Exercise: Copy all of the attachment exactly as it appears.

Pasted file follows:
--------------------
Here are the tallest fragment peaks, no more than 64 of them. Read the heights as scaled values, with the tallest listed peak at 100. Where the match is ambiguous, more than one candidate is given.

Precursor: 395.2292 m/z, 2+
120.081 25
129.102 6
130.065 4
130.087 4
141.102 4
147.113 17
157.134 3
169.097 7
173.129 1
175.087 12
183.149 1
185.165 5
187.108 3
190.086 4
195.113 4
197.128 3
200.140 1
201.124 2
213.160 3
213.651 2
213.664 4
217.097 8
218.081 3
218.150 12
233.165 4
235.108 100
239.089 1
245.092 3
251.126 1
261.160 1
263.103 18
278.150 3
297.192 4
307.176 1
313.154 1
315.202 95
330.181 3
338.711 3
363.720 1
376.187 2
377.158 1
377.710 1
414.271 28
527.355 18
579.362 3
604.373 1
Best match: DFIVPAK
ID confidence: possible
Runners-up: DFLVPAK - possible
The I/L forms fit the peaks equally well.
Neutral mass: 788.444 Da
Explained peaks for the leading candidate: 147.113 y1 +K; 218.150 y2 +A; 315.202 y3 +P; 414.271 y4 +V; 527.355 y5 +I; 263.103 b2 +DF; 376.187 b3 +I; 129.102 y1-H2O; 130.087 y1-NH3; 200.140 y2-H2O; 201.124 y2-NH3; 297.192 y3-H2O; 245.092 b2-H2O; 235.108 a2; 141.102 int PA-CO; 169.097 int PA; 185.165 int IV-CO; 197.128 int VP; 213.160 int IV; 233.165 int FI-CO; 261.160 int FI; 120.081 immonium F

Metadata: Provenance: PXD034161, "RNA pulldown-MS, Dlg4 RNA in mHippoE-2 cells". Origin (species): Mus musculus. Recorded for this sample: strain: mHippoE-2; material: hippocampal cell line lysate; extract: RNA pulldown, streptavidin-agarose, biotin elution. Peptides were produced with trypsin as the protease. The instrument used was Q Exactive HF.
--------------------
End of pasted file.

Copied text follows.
Here are the tallest fragment peaks, no more than 64 of them. Read the heights as scaled values, with the tallest listed peak at 100. Where the match is ambiguous, more than one candidate is given.

Precursor: 395.2292 m/z, 2+
120.081 25
129.102 6
130.065 4
130.087 4
141.102 4
147.113 17
157.134 3
169.097 7
173.129 1
175.087 12
183.149 1
185.165 5
187.108 3
190.086 4
195.113 4
197.128 3
200.140 1
201.124 2
213.160 3
213.651 2
213.664 4
217.097 8
218.081 3
218.150 12
233.165 4
235.108 100
239.089 1
245.092 3
251.126 1
261.160 1
263.103 18
278.150 3
297.192 4
307.176 1
313.154 1
315.202 95
330.181 3
338.711 3
363.720 1
376.187 2
377.158 1
377.710 1
414.271 28
527.355 18
579.362 3
604.373 1
Best match: DFIVPAK
ID confidence: possible
Runners-up: DFLVPAK - possible
The I/L forms fit the peaks equally well.
Neutral mass: 788.444 Da
Explained peaks for the leading candidate: 147.113 y1 +K; 218.150 y2 +A; 315.202 y3 +P; 414.271 y4 +V; 527.355 y5 +I; 263.103 b2 +DF; 376.187 b3 +I; 129.102 y1-H2O; 130.087 y1-NH3; 200.140 y2-H2O; 201.124 y2-NH3; 297.192 y3-H2O; 245.092 b2-H2O; 235.108 a2; 141.102 int PA-CO; 169.097 int PA; 185.165 int IV-CO; 197.128 int VP; 213.160 int IV; 233.165 int FI-CO; 261.160 int FI; 120.081 immonium F

Metadata: Provenance: PXD034161, "RNA pulldown-MS, Dlg4 RNA in mHippoE-2 cells". Origin (species): Mus musculus. Recorded for this sample: strain: mHippoE-2; material: hippocampal cell line lysate; extract: RNA pulldown, streptavidin-agarose, biotin elution. Peptides were produced with trypsin as the protease. The instrument used was Q Exactive HF.